Background on Ghana

   Ghana, situated on the west coast of Africa, is one of the least developed countries. The average GNP per capita is just $390 a year; roughly half the population lives on one dollar a day or less.

   The total population of Ghana in 2000 was 20.2 million. Currently, the country’s population is growing by 2.5 per cent per year. At the same time the total fertility rate has declined from 5.5 children per women in 1995 to 4.5 by 2000.

   Over the same period of time (1993 to 2000) the infant mortality rate declined from 66 deaths per 1,000 live births to 56 deaths per 1,000 live births. The maternal mortality rate has been estimated at 214 per 100,000 live births. As a national average, 40 per cent of all births are now attended by a trained health professional.

   Still, there is a distinct North-South divide in the country. The impoverished northern part of the country suffers from much higher rates of infant and maternal mortality, registers a total fertility rate nearly twice that of the nation as a whole and has fewer well equipped health facilities compared to the populous southern region. Maternal mortality in the north varies from 330 to 500 per 100,000 live births. Total fertility rates are close to 7 children per woman and only 9 per cent of all deliveries take place in a health facility with trained personnel (compared to three-quarters in the Greater Accra region). Literacy rates are only half the national average: 23 per cent compared to 48 per cent.

   As in the rest of Africa, young people between the ages of 10 and 24 comprise more than one-third of the total population of the country. By 2025, young people will number 12 million. Teenage pregnancies are a continuing problem for the Government. Girls in the 15-24 age group account for approximately one-third of all births every year. These high rates are a result of early marriage, sexually active youth, lack of knowledge of reproductive health and lack of access to youth friendly reproductive health information and services. Adolescent child-bearing is twice as high in rural areas as in cities.

   As of December 1999, close to 31,000 HIV positive cases had been identified. Just under 5 per cent of the adult population is infected. However, by 2005, UNAIDS estimates that 1.2 million people will be infected with the virus that causes AIDS, unless prevention strategies begin to work. The Government has set up an inter-ministerial commission, under the chairmanship of the President, to coordinate the national response to the AIDS crisis. A national policy on HIV/AIDS has been adopted and a strategic plan of action has been approved.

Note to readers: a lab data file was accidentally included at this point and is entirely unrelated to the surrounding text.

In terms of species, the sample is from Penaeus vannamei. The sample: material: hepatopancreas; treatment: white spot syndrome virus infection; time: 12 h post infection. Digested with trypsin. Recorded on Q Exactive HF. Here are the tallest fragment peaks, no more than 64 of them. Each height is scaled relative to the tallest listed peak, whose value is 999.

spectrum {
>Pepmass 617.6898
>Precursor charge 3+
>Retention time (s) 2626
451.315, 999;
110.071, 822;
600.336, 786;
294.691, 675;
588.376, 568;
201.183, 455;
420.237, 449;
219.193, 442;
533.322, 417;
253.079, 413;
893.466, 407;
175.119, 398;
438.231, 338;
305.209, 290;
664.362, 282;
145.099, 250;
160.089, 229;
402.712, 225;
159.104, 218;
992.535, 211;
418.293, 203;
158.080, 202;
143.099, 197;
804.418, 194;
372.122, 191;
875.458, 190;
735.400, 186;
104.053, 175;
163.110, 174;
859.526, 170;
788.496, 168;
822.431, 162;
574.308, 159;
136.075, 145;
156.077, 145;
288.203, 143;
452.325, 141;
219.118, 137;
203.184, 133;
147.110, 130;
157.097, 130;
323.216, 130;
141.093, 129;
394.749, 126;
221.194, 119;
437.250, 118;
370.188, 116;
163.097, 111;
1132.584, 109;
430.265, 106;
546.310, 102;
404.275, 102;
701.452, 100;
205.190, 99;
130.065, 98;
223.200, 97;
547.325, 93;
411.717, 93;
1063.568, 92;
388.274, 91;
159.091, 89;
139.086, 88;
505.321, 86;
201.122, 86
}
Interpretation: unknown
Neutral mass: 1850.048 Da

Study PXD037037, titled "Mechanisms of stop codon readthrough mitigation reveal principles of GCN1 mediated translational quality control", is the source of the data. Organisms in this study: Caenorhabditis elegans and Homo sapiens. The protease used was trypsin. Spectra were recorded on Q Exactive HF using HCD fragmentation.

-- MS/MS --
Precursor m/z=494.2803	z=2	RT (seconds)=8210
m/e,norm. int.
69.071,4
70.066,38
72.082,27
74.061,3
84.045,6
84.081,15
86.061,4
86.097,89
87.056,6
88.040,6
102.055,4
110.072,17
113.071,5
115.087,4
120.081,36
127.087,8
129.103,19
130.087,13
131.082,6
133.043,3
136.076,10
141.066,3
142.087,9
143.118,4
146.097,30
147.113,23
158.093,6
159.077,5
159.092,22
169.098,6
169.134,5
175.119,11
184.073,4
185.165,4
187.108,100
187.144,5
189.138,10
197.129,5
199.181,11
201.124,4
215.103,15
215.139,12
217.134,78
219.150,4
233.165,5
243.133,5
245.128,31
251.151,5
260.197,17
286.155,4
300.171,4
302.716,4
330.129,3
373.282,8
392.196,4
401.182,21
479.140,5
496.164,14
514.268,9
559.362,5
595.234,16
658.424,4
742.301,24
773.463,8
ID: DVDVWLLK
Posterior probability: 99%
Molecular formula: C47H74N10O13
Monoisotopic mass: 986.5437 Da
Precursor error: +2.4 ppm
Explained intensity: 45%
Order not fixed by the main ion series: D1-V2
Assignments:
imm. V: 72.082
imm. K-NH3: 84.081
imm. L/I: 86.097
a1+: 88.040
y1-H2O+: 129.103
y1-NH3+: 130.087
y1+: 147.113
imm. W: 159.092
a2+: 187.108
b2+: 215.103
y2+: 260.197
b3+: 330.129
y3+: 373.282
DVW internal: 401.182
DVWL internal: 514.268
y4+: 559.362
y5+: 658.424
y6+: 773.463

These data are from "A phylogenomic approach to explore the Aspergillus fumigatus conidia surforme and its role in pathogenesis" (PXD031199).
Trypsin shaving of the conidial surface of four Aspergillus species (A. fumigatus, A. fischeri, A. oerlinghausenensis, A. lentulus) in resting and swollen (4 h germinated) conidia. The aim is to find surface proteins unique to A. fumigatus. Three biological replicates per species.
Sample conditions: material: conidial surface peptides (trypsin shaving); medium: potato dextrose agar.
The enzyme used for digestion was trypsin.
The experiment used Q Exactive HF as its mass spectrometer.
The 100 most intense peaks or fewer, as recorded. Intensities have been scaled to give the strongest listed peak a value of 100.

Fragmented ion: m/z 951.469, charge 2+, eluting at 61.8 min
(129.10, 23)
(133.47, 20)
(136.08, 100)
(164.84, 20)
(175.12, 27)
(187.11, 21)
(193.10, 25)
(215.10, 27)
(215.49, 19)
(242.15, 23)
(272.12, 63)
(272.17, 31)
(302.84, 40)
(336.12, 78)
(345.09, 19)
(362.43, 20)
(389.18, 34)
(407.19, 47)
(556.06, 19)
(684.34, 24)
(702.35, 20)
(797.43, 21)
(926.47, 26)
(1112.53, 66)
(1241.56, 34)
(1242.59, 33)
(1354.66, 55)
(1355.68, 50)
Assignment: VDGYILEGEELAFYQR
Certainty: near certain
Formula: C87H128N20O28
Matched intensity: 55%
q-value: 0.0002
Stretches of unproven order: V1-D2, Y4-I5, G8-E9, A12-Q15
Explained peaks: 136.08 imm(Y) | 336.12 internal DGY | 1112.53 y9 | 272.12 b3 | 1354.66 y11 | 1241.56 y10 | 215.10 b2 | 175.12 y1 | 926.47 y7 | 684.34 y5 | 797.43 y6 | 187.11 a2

Ghana ratified the Convention on the Elimination of all Forms of Discrimination Against Women in 1986. Gender issues have received considerable attention as a result of national efforts to implement the ICPD Programme of Action and the Platform for Action of the Fourth World Conference on Women (known also as the Beijing Platform of Action). Under these initiatives, certain harmful practices, such as female genital mutilation, have been outlawed. The Parliament passed the Children’s Bill, which raised the minimum age at marriage from 16 to 18 years. The Government has adopted Affirmative Action Policy Guidelines which call for an increase to 40 per cent the representation of women in key positions in public service and in national executive or policy-making institutions.

   Ghana has adopted the ICPD concept of reproductive health and has formulated policies, standards and protocols to guide the delivery of reproductive health services. Health facilities at the primary health care level offer reproductive health, including family planning, in an integrated manner through 1,050 public sector health centers and over 12,753 community outreach sites. Ten regional and 110 district hospitals are designated as main referral centers for complicated pregnancies. In addition, quality reproductive health services are provided through 1,039 private facilities.